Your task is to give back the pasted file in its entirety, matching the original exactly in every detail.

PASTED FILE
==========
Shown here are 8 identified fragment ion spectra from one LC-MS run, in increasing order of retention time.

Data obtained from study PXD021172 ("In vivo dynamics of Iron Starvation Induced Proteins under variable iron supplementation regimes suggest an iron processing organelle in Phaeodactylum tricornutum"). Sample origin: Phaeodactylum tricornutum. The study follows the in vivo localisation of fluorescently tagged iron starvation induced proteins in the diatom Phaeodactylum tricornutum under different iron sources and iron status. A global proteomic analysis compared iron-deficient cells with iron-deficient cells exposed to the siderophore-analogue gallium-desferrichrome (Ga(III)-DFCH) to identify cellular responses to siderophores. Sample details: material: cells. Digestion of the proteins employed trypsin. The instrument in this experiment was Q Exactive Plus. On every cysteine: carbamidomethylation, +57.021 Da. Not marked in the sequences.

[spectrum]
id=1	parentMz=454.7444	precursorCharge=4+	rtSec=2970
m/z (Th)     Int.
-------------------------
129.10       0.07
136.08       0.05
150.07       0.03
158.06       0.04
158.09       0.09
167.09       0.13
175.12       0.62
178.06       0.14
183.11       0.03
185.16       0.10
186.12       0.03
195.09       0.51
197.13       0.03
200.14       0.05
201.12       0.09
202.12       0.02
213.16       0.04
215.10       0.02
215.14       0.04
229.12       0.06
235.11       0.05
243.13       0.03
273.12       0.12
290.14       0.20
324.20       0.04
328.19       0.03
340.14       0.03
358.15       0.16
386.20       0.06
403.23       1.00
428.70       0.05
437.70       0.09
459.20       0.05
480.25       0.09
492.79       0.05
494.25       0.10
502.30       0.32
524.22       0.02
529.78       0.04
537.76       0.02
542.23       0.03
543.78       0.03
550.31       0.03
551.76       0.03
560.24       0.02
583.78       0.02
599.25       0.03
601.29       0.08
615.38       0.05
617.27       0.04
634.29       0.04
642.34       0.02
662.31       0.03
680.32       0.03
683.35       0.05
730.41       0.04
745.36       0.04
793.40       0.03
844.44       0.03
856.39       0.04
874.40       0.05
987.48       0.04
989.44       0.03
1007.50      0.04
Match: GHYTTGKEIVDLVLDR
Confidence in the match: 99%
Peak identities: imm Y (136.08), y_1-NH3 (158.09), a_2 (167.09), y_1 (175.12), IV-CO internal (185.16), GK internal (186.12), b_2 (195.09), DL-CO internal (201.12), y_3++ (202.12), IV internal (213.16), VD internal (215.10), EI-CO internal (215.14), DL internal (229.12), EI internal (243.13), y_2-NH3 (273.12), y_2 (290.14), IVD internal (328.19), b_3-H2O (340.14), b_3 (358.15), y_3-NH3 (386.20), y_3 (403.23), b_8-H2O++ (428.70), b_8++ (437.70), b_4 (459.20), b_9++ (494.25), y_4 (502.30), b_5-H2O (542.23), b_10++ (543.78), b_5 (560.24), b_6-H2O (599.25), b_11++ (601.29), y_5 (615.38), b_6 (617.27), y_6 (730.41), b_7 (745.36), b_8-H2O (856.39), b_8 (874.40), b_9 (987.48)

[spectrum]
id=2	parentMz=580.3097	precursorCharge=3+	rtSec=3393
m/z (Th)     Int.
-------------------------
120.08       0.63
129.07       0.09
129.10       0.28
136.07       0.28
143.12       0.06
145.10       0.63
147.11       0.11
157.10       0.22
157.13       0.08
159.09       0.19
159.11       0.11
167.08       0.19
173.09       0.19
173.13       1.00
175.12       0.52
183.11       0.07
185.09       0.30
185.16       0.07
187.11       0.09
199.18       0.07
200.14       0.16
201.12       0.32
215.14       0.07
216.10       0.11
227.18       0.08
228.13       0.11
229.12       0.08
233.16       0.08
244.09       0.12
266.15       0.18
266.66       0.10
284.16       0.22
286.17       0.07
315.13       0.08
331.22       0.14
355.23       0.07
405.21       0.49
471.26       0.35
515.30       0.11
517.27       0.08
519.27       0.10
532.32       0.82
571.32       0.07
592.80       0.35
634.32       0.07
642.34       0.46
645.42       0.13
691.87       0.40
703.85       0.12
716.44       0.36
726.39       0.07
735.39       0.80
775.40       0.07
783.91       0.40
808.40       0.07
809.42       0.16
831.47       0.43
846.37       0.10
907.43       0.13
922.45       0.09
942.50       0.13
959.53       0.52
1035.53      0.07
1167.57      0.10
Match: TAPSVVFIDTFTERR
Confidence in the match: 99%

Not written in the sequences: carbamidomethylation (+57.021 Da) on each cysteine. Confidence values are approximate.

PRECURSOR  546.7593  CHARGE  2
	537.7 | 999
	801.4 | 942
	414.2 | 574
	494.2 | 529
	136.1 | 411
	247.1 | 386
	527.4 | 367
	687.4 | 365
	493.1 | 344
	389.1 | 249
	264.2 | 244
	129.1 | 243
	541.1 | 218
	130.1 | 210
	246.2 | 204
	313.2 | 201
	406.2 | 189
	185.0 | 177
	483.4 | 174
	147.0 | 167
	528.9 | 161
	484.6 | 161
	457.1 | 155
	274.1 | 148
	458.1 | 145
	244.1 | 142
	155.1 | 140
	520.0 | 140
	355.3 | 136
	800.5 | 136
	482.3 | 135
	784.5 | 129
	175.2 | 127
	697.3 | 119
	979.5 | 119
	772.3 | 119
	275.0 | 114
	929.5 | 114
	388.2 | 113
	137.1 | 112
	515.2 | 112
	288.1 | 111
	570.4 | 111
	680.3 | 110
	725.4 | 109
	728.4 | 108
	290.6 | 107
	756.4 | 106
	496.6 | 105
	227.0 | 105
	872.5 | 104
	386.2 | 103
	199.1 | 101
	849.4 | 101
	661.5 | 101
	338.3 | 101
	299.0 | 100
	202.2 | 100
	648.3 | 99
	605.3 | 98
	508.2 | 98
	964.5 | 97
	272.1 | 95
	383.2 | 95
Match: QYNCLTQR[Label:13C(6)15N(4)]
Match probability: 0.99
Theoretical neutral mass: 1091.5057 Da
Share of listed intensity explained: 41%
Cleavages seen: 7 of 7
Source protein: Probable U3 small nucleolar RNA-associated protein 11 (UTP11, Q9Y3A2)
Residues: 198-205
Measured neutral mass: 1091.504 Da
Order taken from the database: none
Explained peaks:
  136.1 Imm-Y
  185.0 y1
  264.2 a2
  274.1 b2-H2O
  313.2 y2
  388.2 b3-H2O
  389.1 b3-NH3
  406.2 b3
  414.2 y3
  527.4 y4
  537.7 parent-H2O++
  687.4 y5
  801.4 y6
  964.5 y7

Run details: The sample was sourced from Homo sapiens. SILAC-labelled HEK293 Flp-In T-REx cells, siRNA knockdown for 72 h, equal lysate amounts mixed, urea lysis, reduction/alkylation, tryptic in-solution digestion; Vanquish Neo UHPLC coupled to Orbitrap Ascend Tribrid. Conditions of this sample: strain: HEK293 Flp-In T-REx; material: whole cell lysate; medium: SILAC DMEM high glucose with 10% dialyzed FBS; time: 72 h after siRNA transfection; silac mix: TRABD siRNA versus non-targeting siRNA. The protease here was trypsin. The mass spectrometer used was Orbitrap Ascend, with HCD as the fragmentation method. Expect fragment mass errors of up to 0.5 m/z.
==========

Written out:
Shown here are 8 identified fragment ion spectra from one LC-MS run, in increasing order of retention time.

Data obtained from study PXD021172 ("In vivo dynamics of Iron Starvation Induced Proteins under variable iron supplementation regimes suggest an iron processing organelle in Phaeodactylum tricornutum"). Sample origin: Phaeodactylum tricornutum. The study follows the in vivo localisation of fluorescently tagged iron starvation induced proteins in the diatom Phaeodactylum tricornutum under different iron sources and iron status. A global proteomic analysis compared iron-deficient cells with iron-deficient cells exposed to the siderophore-analogue gallium-desferrichrome (Ga(III)-DFCH) to identify cellular responses to siderophores. Sample details: material: cells. Digestion of the proteins employed trypsin. The instrument in this experiment was Q Exactive Plus. On every cysteine: carbamidomethylation, +57.021 Da. Not marked in the sequences.

[spectrum]
id=1	parentMz=454.7444	precursorCharge=4+	rtSec=2970
m/z (Th)     Int.
-------------------------
129.10       0.07
136.08       0.05
150.07       0.03
158.06       0.04
158.09       0.09
167.09       0.13
175.12       0.62
178.06       0.14
183.11       0.03
185.16       0.10
186.12       0.03
195.09       0.51
197.13       0.03
200.14       0.05
201.12       0.09
202.12       0.02
213.16       0.04
215.10       0.02
215.14       0.04
229.12       0.06
235.11       0.05
243.13       0.03
273.12       0.12
290.14       0.20
324.20       0.04
328.19       0.03
340.14       0.03
358.15       0.16
386.20       0.06
403.23       1.00
428.70       0.05
437.70       0.09
459.20       0.05
480.25       0.09
492.79       0.05
494.25       0.10
502.30       0.32
524.22       0.02
529.78       0.04
537.76       0.02
542.23       0.03
543.78       0.03
550.31       0.03
551.76       0.03
560.24       0.02
583.78       0.02
599.25       0.03
601.29       0.08
615.38       0.05
617.27       0.04
634.29       0.04
642.34       0.02
662.31       0.03
680.32       0.03
683.35       0.05
730.41       0.04
745.36       0.04
793.40       0.03
844.44       0.03
856.39       0.04
874.40       0.05
987.48       0.04
989.44       0.03
1007.50      0.04
Match: GHYTTGKEIVDLVLDR
Confidence in the match: 99%
Peak identities: imm Y (136.08), y_1-NH3 (158.09), a_2 (167.09), y_1 (175.12), IV-CO internal (185.16), GK internal (186.12), b_2 (195.09), DL-CO internal (201.12), y_3++ (202.12), IV internal (213.16), VD internal (215.10), EI-CO internal (215.14), DL internal (229.12), EI internal (243.13), y_2-NH3 (273.12), y_2 (290.14), IVD internal (328.19), b_3-H2O (340.14), b_3 (358.15), y_3-NH3 (386.20), y_3 (403.23), b_8-H2O++ (428.70), b_8++ (437.70), b_4 (459.20), b_9++ (494.25), y_4 (502.30), b_5-H2O (542.23), b_10++ (543.78), b_5 (560.24), b_6-H2O (599.25), b_11++ (601.29), y_5 (615.38), b_6 (617.27), y_6 (730.41), b_7 (745.36), b_8-H2O (856.39), b_8 (874.40), b_9 (987.48)

[spectrum]
id=2	parentMz=580.3097	precursorCharge=3+	rtSec=3393
m/z (Th)     Int.
-------------------------
120.08       0.63
129.07       0.09
129.10       0.28
136.07       0.28
143.12       0.06
145.10       0.63
147.11       0.11
157.10       0.22
157.13       0.08
159.09       0.19
159.11       0.11
167.08       0.19
173.09       0.19
173.13       1.00
175.12       0.52
183.11       0.07
185.09       0.30
185.16       0.07
187.11       0.09
199.18       0.07
200.14       0.16
201.12       0.32
215.14       0.07
216.10       0.11
227.18       0.08
228.13       0.11
229.12       0.08
233.16       0.08
244.09       0.12
266.15       0.18
266.66       0.10
284.16       0.22
286.17       0.07
315.13       0.08
331.22       0.14
355.23       0.07
405.21       0.49
471.26       0.35
515.30       0.11
517.27       0.08
519.27       0.10
532.32       0.82
571.32       0.07
592.80       0.35
634.32       0.07
642.34       0.46
645.42       0.13
691.87       0.40
703.85       0.12
716.44       0.36
726.39       0.07
735.39       0.80
775.40       0.07
783.91       0.40
808.40       0.07
809.42       0.16
831.47       0.43
846.37       0.10
907.43       0.13
922.45       0.09
942.50       0.13
959.53       0.52
1035.53      0.07
1167.57      0.10
Match: TAPSVVFIDTFTERR
Confidence in the match: 99%

Not written in the sequences: carbamidomethylation (+57.021 Da) on each cysteine. Confidence values are approximate.

PRECURSOR  546.7593  CHARGE  2
	537.7 | 999
	801.4 | 942
	414.2 | 574
	494.2 | 529
	136.1 | 411
	247.1 | 386
	527.4 | 367
	687.4 | 365
	493.1 | 344
	389.1 | 249
	264.2 | 244
	129.1 | 243
	541.1 | 218
	130.1 | 210
	246.2 | 204
	313.2 | 201
	406.2 | 189
	185.0 | 177
	483.4 | 174
	147.0 | 167
	528.9 | 161
	484.6 | 161
	457.1 | 155
	274.1 | 148
	458.1 | 145
	244.1 | 142
	155.1 | 140
	520.0 | 140
	355.3 | 136
	800.5 | 136
	482.3 | 135
	784.5 | 129
	175.2 | 127
	697.3 | 119
	979.5 | 119
	772.3 | 119
	275.0 | 114
	929.5 | 114
	388.2 | 113
	137.1 | 112
	515.2 | 112
	288.1 | 111
	570.4 | 111
	680.3 | 110
	725.4 | 109
	728.4 | 108
	290.6 | 107
	756.4 | 106
	496.6 | 105
	227.0 | 105
	872.5 | 104
	386.2 | 103
	199.1 | 101
	849.4 | 101
	661.5 | 101
	338.3 | 101
	299.0 | 100
	202.2 | 100
	648.3 | 99
	605.3 | 98
	508.2 | 98
	964.5 | 97
	272.1 | 95
	383.2 | 95
Match: QYNCLTQR[Label:13C(6)15N(4)]
Match probability: 0.99
Theoretical neutral mass: 1091.5057 Da
Share of listed intensity explained: 41%
Cleavages seen: 7 of 7
Source protein: Probable U3 small nucleolar RNA-associated protein 11 (UTP11, Q9Y3A2)
Residues: 198-205
Measured neutral mass: 1091.504 Da
Order taken from the database: none
Explained peaks:
  136.1 Imm-Y
  185.0 y1
  264.2 a2
  274.1 b2-H2O
  313.2 y2
  388.2 b3-H2O
  389.1 b3-NH3
  406.2 b3
  414.2 y3
  527.4 y4
  537.7 parent-H2O++
  687.4 y5
  801.4 y6
  964.5 y7

Run details: The sample was sourced from Homo sapiens. SILAC-labelled HEK293 Flp-In T-REx cells, siRNA knockdown for 72 h, equal lysate amounts mixed, urea lysis, reduction/alkylation, tryptic in-solution digestion; Vanquish Neo UHPLC coupled to Orbitrap Ascend Tribrid. Conditions of this sample: strain: HEK293 Flp-In T-REx; material: whole cell lysate; medium: SILAC DMEM high glucose with 10% dialyzed FBS; time: 72 h after siRNA transfection; silac mix: TRABD siRNA versus non-targeting siRNA. The protease here was trypsin. The mass spectrometer used was Orbitrap Ascend, with HCD as the fragmentation method. Expect fragment mass errors of up to 0.5 m/z.